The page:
County Supervisors Approve the Housing Element Update

Despite vehement objections and threats of lawsuits by
neighborhood preservation groups, the county Board of Supervisors
at long last adopted a draft revised housing plan to send to the
state. Almost two years ago, the state rejected Santa Barbara
County’s original plan on the grounds that the county was required
by state law to accommodate more low- and very low-income housing.
As several speakers fondly noted, the board’s adoption — on a 4-0
vote — gives Santa Barbara the distinction of being the last county
in the state to have an uncertified housing element. Actually, six
other counties have housing elements that are out of compliance,
and they have yet to even submit a revised draft. Dozens of
municipalities are in the same boat.

A countywide land inventory included in the newly adopted plan
identifies enough vacant and underdeveloped land to accommodate at
least 1,235 more low-income homes than are possible under current
zoning. The process of choosing which 62 acres to actually rezone
for high-density — designated as 20 units per acre — ostensibly
affordable development will come during the action phase of the
housing element process, which promises even greater contention
than the conceptual part adopted Tuesday afternoon.

The four neighborhood groups who filed the 25-page lawyer’s
letter did so under the banner of the Coalition of California
Neighborhoods — a name that hints at their intention to band with
other disgruntled groups to challenge state housing mandates.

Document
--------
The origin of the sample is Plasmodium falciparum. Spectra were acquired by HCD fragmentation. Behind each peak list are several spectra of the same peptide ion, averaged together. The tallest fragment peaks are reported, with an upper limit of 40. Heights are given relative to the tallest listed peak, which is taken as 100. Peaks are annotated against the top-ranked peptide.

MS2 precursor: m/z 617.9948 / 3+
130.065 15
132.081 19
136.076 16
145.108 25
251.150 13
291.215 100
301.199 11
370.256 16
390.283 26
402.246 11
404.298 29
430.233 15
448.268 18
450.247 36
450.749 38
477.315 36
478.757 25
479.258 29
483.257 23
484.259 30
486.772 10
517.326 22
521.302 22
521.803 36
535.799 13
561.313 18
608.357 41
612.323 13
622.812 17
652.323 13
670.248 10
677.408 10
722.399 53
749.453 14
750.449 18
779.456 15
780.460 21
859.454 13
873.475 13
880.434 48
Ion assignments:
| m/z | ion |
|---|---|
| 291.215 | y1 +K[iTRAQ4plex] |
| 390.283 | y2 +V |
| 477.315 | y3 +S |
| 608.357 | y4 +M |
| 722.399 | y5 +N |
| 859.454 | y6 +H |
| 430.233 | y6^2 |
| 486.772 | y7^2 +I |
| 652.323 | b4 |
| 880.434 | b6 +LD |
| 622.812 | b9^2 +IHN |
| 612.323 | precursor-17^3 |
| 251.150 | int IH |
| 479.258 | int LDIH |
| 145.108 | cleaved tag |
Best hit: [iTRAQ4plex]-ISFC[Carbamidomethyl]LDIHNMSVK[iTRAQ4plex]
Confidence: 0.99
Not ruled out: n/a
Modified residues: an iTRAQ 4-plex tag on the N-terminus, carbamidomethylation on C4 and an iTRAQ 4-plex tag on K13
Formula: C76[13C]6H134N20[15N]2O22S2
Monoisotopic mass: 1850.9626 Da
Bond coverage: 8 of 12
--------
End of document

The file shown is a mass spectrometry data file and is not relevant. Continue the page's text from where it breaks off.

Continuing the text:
Member groups — including the Montecito-based Homeowners Defense
Fund, the Eastern Goleta Valley’s Coalition for Sensible Planning,
the Preservation of Santa Ynez, and the Preservation of Los
Olivos — fear that high-density housing may be forced upon their
communities. The coalition hired the law firm of Burke, Williams
& Sorensen to accuse the county of violating state law.
According to the lawyer’s letter, the plan adopted Tuesday is
unrealistic and therefore not legally acceptable. It charges the
county with creating “a document intended to placate” the state,
irrespective of its ability to make good on its promises. Because
the county has no track record of producing such high-density
developments, the coalition argues, it would end up developing many
more acres at lower density, thereby producing sprawl. It also
claimed the plan lacked sufficient analysis of water, sewage,
traffic, and other infrastructure impacts. Most pertinent to its
clients’ concerns, the letter complained that the updated housing
element effectively nullified the various community plans within
the county. Meanwhile, other groups applauded the county’s adoption
of the housing element. PUEBLO, the litigious California Rural
Assistance League, and the Coastal Housing Partnership were the
most vocal supporters of the plans to increase affordable housing.
Representing the latter, land-use attorney and former Santa Barbara
City Attorney Steve Amerikaner opined that the adopted plan is
legally sound.

County supervisors and staff said that environmental analysis
would take place during the action phase, and they solemnly
declared their deep respect for local community plans. Second
District Supervisor Susan Rose — whose district encompasses the
unincorporated Eastern Goleta Valley — said that Environmental
Impact Reviews conducted on potential rezoning sites within the
next eight months would help draft that region’s community plan.
While virtually all of the units could be built in the North
County — an option favored by some neighborhood activists — there
is substantial feeling in both north and south that the South
County should provide more housing for its workforce, rather than
encouraging long commutes. South County supervisors emphasized that
the county will never be able to meet all of its low-income housing
needs, but that it had a “moral obligation to try.”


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